Some people continue to defend trickle-down theories which assume that economic growth, encouraged by a free market, will inevitably succeed in bringing about greater justice and inclusiveness in the world. This opinion, which has never been confirmed by the facts, expresses a crude and na´ve trust in the goodness of those wielding economic power and in the sacralized workings of the prevailing economic system.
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While the earnings of a minority are growing exponentially, so too is the gap separating the majority from the prosperity enjoyed by those happy few.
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In this system, which tends to devour everything which stands in the way of increased profits, whatever is fragile, like the environment, is defenseless before the interests of a deified market.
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A financial reform open to such ethical considerations would require a vigorous change of approach on the part of political leaders.
Pope Francis is saying is that you can't trust rich people to give (and that the only way poor people ever get ahead in life is if they are given gifts), so we ought to have reform which forces a transfer, to "the majority", of at least some of the possessions produced by the "happy few". Yet Pope Leo had said that a forced transfer of possessions from individuals to the community would bring widespread despair. Pope Francis says that nature is fragile and so we ought to have reform which defends the environment against the economic interests of man-- that man should serve the earth. Yet Pope Leo had said that man is fragile, and that nature owes man a daily supply of his daily wants -- that the earth should serve man.

Like I said, it's quite a difference in opinions.

Ed

p.s., And the income inequality disparaged by Pope Francis is not from unfettered (i.e., laissez-faire) capitalism, but from its opposite: socialism/communism. According to Avi Tuschman (book: Our Political Nature; p 385), if you look up the Gini scores (income inequality scores) at the UNDP Human Development Report, you will discover that the worst inequality -- highest scores are found in China (.47) and Venezuela (.43) -- is in authoritarian regimes (anti-capitalist regimes with centralized power and regulatory control over their economies). In the 1980s, when the United States was still largely a capitalist country (because we were sticking to the US Constitution), the Gini score was only .34 -- but today, after circumventing the Constitution in order to effect wealth transfers and arbitrary power concentration, the Gini score is now up to .41 (almost as much income inequality as is found in communist Venezuela!).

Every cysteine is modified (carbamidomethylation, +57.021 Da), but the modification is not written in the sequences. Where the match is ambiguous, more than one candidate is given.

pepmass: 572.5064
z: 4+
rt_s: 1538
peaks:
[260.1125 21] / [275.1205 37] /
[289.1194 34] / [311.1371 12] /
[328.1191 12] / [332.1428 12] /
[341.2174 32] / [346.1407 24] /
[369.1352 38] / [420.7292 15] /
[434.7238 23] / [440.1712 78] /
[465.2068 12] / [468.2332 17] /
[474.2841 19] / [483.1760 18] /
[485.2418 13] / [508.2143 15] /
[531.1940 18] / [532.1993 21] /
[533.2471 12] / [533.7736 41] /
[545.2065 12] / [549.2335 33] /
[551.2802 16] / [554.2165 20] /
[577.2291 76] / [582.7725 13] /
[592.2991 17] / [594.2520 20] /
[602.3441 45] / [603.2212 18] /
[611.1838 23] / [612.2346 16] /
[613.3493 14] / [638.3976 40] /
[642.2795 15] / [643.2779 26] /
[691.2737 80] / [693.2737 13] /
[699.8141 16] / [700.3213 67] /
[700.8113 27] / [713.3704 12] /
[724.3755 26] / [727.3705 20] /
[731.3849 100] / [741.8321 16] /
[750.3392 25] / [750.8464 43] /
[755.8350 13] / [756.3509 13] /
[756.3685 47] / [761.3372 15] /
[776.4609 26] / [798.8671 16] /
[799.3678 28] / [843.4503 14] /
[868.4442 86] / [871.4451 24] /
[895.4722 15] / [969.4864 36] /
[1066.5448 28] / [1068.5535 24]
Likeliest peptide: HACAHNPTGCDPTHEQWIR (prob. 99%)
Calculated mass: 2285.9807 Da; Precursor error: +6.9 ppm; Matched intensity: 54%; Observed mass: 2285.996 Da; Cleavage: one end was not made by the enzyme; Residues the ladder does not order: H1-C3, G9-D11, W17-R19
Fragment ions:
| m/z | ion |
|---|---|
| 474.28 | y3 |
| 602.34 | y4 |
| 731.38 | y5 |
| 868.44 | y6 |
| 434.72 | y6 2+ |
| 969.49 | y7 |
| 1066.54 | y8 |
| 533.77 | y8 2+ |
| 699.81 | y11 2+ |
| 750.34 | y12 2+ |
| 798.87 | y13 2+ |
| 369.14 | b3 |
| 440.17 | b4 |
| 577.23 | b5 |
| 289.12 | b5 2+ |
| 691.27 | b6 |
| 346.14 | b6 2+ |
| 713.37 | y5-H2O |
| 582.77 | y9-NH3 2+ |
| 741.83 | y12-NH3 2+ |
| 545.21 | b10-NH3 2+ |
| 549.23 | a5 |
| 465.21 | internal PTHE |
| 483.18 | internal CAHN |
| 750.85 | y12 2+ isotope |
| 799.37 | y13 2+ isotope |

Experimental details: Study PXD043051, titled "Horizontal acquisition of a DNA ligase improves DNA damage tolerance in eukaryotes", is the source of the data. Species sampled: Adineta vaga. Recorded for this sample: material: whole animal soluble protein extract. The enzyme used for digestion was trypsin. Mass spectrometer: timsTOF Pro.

(Edited by Ed Thompson on 12/01, 8:18pm)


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Monday, December 2, 2013 - 6:54amSanction this postReply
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Ed, thanks for the mention of Leo XIII:
"As soon as he was elected to the papacy, Leo XIII worked to encourage understanding between the Church and the modern world. When he firmly re-asserted the scholastic doctrine that science and religion co-exist, he required the study of Thomas Aquinas[16] and opened the Vatican Secret Archives to qualified researchers, among whom was the noted historian of the Papacy Ludwig von Pastor. He also re-founded the Vatican Observatory "so that everyone might see clearly that the Church and her Pastors are not opposed to true and solid science, whether human or divine, but that they embrace it, encourage it, and promote it with the fullest possible devotion." -- http://en.wikipedia.org/wiki/Pope_Leo_XIII

However, he also wrote extensively on the Rosary and the Scapular. (Rosary, I am sure you know. Scapular even I had to look up: I never was all that Catholic...) But, even Newton wrote more about theology than physics. So, we take the good with the whatever-else.